Clearly, a sense of collective apathy is creeping in. We are beginning to get used to wartime brutality.
If one Napalm Girl could push a nation’s conscience over the edge, then why haven’t a thousand Syrian Girls sharpened the collective response? Why do we not see a single global campaign to stop the massacre in Syria? Not even urban demonstrations, like those that happened during the 2003 Iraq War? Despite the blood stains on every single social media feed, why is the global conversation only mildly dealing with Syria?
Perhaps, and precisely, because of the normative shift in war imagery distribution.
The excessive and routine injection of the Syrian tragedy has had a linear, and rather expected, consequence: large-scale normalisation of wartime brutality. The simple reason why mass civilian deaths in Aleppo do not trigger the same reaction as those in, say, Paris, is because a bulk of us have come about to look at Syria as a seasoned warzone where massive body counts are inevitable. ‘Why wail over mass deaths in a warzone?’
Like a violent, A-rated TV series, we watch the Syrian ordeal with surface emotions and the primordial gusto of watching tragedy. This gaze is intense, but transient and dry. It does not have any lasting consequence.
It would be fair to conclude that Syria has become the quintessential conflict museum for most of us – and this includes even those with relatively higher intellectual capital, like policy analysts, strategic experts, activists, and the rest. What’s more, we are copiously guilty of ambling past. A nice, long, hot war to revel at, after all!
That said, it would be unfair to generalise and extrapolate. We do see social media users draw attention to how mainstream news cycles are apathetic to the Syrian condition. We do see micro-funding campaigns and documentation portals trying to facilitate a shift of global attention to Syria.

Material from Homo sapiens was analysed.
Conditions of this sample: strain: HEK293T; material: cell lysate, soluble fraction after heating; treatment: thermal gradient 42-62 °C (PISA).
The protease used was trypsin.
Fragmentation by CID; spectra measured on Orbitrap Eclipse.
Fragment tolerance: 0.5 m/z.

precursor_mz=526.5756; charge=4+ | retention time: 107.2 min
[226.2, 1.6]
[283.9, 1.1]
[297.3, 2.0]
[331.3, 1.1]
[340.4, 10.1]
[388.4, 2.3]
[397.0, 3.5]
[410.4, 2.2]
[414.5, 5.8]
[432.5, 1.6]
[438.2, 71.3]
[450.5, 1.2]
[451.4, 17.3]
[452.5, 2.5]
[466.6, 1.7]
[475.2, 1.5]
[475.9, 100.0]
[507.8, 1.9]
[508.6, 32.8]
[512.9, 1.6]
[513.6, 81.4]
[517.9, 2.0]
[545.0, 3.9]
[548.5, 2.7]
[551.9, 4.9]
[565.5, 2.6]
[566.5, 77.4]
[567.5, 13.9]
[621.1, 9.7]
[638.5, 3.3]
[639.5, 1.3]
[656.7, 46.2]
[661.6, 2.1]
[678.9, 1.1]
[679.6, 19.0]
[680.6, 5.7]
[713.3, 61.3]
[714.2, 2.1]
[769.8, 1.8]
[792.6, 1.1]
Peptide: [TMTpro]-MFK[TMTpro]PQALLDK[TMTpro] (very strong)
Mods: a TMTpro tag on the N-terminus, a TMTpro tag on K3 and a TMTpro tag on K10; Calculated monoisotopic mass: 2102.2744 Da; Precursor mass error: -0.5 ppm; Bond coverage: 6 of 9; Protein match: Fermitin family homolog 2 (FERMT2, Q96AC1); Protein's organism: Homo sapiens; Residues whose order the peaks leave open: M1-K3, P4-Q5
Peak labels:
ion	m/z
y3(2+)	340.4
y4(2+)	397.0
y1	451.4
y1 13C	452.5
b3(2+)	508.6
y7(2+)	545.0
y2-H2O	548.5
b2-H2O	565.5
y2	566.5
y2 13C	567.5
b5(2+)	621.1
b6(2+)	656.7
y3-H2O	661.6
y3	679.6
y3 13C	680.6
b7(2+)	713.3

But most of these endeavours emanate from a deeper, darker place of confusion, disgust, anger, and helplessness. Those that manage to keep their heads above the water tend to find themselves in a crossfire of post-truth battles (a bonus of webcasted wars): one fake Syria image versus another seemingly true Syria image. One real video of a blood-spattered child against another staged video of trapped civilians. Which one to believe, no one knows. Which one speaks the truth, impossible to learn.
The photo editors of the wars past would be cackling at us today. Perhaps their discretionary editorial censorship did do some good to maintain critical public sympathy. Maybe they understood that a routine dosage of ‘un-sanitised’ war images would ultimately acclimatise the public to the new normal, not unlike how our bodies get used to certain antibiotics on repeated, short-cycle use.
Once that happens, the Napalm Girl would have zero shock value.
But, as distant, puny, unwitting observers of big power politics wreaking havoc in a fractured country, what can one even do? Storm into the Security Council and authorise a peacekeeping mission? Get a brunch appointment with Basher al Assad? Maybe a dinner date with the commander of Al Nusra. Our options are grossly limited.
Angshuman Choudhury is a New Delhi-based policy analyst and independent filmmaker.